Heart2Heart, Kpop and Language in Music
The latest Vlog from Lindsay, who really should be blogging here more often, gives us her reaction for the latest American boyband, Heart2Heart. The group borrows a lot from Kpop with their single Facebook Official [MV], and was met with… well, much discord from Kpop fans, which bordered on Gagaism crazy  — perhaps Kpopism?
Lance Bass from NSYNC is promoting them — I did not know that and I completely missed his cameo on the video.
Back in my teens, I was obsessed with boybands. Like… you’d be ashamed of me. I take my shame with grace now. I’m not afraid of being looked down for my shames, so when you think I’m listening to Jonsi’s Go, I’m probably just listening to the BackStreet Boys or NSYNC… or maybe even Westlife, or maybe even 5ive. Ha!
I am also obsessed with language, and I have blogged about lyrics, languages and music, What Are Good Lyrics?, before in my now, almost defunct blog, in which I begin:
Ah… English, such a direct language. I often have discussions with people about the nuances of the different languages. Friends tell me that French and Italian are great for flirting, and my mom keeps telling me that different dialects in Chinese have so many words to describe food flavors, impossible to describe in Spanish or English.
However, what about songs?
At first shock view, Heart2Heart is Kpop influenced — which, in itself, seems like an amazing oxymoron, considering so many people say Kpop is too influenced by American music. If we turn down the volume, and just watch the video we can focus on the qualities of it. The production value of it doesn’t look that cheap compared to other pop music videos from even more famous artists, and even though the dancing is a little bit simple and the group isn’t militarily precise as some Kpop groups are, well… they don’t suck at dancing.
Believe me, I’ve seen SUCK.
Also, the guys have makeup, which takes me back to something that Lindsay mentioned back when JYJ made that horrible Ayy Girl [MV]. It went something along the lines of elements that worked in the Korean music industry that just don’t work for the American market. The fact that Heart2Heart sings in English makes it not a song specific for the Korean market and hence elements, like the makeup, don’t work.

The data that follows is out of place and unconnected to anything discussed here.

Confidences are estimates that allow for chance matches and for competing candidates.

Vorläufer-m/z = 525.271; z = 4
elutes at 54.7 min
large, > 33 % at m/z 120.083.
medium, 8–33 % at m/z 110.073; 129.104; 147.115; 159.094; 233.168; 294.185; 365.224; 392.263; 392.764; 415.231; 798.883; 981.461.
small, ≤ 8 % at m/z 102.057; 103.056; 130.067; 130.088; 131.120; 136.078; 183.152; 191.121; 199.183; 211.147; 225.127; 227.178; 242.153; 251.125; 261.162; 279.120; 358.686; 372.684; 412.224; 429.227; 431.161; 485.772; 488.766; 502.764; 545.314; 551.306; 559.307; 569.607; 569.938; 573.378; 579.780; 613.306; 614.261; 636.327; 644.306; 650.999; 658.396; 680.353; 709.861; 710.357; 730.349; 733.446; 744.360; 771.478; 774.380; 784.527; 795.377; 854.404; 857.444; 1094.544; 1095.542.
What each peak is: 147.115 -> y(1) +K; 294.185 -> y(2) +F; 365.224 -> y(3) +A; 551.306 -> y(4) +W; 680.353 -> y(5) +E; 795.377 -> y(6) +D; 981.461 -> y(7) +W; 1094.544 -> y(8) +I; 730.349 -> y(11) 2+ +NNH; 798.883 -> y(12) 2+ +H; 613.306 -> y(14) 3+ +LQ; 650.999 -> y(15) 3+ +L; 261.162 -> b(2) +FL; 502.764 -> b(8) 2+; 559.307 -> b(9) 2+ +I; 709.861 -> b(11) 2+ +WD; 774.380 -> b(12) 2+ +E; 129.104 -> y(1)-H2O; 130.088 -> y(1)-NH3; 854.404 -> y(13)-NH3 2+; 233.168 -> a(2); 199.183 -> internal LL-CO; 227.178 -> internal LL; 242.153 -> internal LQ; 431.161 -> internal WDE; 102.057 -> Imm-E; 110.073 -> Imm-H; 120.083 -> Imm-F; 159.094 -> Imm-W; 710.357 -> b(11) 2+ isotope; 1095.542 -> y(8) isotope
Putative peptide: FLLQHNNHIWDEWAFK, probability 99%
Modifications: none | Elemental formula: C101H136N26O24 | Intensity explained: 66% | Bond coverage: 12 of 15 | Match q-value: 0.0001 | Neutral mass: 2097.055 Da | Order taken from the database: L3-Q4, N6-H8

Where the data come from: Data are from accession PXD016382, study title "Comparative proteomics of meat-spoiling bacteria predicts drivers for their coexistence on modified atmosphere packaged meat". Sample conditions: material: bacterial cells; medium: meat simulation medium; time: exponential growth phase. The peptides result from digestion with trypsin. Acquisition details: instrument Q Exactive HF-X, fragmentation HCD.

On why Kpop should remain in Korean or it won’t be really Kpop are things for another discussion which will take forever, so we won’t be touching upon it.
Though the obvious tags that were on the music video makes it seem like they were targeting Kpop fans, or at least Kpop Western fans and maybe teenage girls who have no idea what Kpop is, they forgot that Kpop fans in the west do understand English.
I have a rule: never look for lyric translations. 99% of the time, it’s just never going to work the way you expect. It recently happened with a song I translated for Chinese class. I’m not completely disappointed because I do understand the difficulty of writing lyrics in Asian and Arabic languages, but yeah — I was a little down. What do I do with English? I’ve learned to block it out when listening to music.
I also rarely listen to music in Spanish.
So, as much as I would like to blame this on the beat and the awkward dancing, let’s be honest — people can’t swallow this down because they can’t block the fact that the song is called Facebook Official, and that they can actually understand the lyrics at face value. Have we forgotten that SNSD is famous for songs such as Gee [MV] — which I even admit is terribly catchy, Oh! [MV] and Hoot [MV]?
Do they need improvement? Yes. There’s always room for improvement, but such opinions should be given in a civil manner. I think Lance should get in touch with Lindsay Penn from LinzerDinzerTV — zing! cherry! — or you know, YAM. I mean, I’m getting a little giddy just knowing Lance Bass is aware of Kpop.